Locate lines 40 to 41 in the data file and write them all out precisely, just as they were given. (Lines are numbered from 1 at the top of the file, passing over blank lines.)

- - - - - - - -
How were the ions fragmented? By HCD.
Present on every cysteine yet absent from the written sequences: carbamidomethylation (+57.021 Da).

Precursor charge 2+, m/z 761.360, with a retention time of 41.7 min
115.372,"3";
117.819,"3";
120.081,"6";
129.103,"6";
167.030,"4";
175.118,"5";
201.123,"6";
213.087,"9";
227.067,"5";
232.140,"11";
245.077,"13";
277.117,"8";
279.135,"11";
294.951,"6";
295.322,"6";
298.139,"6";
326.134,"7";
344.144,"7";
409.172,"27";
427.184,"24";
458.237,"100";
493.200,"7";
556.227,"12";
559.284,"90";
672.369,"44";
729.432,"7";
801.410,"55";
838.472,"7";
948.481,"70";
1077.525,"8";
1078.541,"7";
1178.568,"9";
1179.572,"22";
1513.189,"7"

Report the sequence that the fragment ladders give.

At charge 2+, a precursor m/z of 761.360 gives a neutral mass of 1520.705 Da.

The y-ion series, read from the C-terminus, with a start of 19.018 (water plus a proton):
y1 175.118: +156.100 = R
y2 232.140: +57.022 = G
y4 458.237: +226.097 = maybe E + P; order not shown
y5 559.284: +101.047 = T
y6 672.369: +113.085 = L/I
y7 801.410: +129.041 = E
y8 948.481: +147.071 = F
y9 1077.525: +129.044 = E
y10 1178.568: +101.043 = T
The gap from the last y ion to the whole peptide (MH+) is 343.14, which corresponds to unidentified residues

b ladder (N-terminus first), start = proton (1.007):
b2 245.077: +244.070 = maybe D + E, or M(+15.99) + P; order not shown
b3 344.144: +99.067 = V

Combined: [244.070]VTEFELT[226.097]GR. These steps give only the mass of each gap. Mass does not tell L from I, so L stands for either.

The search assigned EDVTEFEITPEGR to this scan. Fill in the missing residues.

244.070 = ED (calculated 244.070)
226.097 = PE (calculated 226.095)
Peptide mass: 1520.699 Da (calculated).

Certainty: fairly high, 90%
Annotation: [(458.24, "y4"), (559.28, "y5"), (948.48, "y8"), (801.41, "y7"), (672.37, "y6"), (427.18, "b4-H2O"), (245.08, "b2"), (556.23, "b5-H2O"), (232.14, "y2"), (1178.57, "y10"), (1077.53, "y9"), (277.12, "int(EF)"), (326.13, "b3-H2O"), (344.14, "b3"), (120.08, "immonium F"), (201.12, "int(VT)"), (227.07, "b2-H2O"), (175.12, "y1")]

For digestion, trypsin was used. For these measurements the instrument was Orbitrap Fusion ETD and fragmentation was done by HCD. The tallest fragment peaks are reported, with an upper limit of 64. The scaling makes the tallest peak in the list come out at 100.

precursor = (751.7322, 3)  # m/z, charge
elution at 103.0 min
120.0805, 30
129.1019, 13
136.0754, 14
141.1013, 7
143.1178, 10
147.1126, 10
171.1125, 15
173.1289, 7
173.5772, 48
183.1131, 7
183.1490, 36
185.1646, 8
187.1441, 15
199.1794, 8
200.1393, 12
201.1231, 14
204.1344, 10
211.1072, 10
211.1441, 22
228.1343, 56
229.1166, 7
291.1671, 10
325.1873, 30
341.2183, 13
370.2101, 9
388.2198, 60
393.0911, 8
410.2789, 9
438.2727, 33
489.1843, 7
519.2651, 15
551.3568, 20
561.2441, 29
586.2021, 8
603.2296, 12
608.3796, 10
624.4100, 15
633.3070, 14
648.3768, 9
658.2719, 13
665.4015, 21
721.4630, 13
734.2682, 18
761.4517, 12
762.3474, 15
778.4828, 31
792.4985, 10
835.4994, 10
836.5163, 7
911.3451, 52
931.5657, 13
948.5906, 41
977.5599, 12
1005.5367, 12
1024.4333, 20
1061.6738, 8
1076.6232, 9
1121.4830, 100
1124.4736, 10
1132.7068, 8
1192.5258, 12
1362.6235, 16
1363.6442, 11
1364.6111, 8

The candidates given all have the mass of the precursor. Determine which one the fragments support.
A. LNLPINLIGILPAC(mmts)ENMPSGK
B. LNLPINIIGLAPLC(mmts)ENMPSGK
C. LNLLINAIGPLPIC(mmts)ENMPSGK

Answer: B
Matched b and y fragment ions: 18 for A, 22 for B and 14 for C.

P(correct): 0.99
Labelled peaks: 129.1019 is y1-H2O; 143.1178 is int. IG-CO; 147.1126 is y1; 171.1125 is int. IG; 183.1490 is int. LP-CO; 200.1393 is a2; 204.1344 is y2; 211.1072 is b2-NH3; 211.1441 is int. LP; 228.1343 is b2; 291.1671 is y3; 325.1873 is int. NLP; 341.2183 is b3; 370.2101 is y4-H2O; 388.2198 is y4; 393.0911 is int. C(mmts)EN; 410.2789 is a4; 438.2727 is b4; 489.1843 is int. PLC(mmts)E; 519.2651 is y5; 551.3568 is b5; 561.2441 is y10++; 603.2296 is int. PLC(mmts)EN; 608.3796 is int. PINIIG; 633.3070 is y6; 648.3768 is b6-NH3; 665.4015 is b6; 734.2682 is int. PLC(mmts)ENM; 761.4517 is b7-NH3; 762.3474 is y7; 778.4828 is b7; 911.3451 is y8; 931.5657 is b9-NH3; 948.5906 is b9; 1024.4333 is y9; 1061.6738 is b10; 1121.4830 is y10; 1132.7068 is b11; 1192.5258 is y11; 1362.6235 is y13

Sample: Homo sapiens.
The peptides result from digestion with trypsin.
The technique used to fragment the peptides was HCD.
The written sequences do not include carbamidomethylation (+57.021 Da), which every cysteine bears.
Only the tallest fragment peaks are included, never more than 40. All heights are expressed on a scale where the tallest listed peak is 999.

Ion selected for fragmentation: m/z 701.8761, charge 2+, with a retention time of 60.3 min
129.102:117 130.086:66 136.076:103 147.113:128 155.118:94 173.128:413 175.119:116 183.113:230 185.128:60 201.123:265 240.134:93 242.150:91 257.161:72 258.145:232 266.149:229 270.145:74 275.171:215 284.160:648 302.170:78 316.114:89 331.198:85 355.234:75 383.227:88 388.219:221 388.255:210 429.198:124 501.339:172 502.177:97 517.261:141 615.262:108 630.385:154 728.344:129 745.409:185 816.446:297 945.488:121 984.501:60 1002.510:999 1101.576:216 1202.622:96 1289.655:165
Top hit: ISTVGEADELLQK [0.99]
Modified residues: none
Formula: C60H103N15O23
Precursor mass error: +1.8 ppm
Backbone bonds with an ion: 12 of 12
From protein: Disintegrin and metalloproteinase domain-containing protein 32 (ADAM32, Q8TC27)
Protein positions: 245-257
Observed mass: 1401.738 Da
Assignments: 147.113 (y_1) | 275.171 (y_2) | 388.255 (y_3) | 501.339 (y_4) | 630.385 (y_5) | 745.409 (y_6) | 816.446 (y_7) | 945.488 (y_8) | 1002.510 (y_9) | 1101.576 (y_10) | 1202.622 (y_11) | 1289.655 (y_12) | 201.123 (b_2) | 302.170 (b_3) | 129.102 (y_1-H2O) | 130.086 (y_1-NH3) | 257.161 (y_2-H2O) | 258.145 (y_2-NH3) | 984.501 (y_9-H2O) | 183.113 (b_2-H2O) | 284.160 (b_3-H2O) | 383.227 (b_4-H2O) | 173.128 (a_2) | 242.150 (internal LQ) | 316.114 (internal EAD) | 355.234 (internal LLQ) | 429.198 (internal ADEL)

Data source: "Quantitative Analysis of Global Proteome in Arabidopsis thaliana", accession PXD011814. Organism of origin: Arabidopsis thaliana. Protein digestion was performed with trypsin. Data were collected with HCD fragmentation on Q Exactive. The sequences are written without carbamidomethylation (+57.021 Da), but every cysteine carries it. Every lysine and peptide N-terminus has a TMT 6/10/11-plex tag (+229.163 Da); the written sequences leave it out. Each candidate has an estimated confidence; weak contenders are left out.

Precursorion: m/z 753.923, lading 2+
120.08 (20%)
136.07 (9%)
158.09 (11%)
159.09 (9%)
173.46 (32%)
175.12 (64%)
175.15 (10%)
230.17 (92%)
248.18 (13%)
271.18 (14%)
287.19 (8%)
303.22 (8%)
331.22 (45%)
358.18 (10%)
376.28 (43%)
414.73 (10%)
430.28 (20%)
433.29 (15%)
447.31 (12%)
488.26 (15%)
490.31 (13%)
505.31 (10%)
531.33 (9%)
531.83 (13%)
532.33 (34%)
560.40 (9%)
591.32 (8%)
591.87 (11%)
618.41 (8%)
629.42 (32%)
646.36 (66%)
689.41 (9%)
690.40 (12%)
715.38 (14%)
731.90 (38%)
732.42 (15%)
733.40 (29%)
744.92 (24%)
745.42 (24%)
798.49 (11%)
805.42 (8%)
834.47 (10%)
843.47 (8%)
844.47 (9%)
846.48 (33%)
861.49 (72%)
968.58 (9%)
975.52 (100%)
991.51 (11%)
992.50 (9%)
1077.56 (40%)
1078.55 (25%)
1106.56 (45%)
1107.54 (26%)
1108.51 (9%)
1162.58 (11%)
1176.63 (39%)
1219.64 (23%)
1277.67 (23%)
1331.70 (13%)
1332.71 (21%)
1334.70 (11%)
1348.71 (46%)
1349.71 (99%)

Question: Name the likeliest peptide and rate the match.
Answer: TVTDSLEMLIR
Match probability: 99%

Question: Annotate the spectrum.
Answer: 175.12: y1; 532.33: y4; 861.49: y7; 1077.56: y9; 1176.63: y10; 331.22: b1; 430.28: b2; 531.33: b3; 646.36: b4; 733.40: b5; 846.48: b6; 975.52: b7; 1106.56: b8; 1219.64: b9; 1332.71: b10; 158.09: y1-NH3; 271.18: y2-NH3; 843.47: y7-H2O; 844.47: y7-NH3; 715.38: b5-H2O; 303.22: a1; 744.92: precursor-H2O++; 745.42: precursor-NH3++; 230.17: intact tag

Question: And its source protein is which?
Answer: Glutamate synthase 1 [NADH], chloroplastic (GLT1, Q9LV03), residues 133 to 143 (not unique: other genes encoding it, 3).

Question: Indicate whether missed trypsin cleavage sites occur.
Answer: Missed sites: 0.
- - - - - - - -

The y-ion series, read from the C-terminus, with a start of 19.018 (water plus a proton):
y1 175.118: +156.100 = R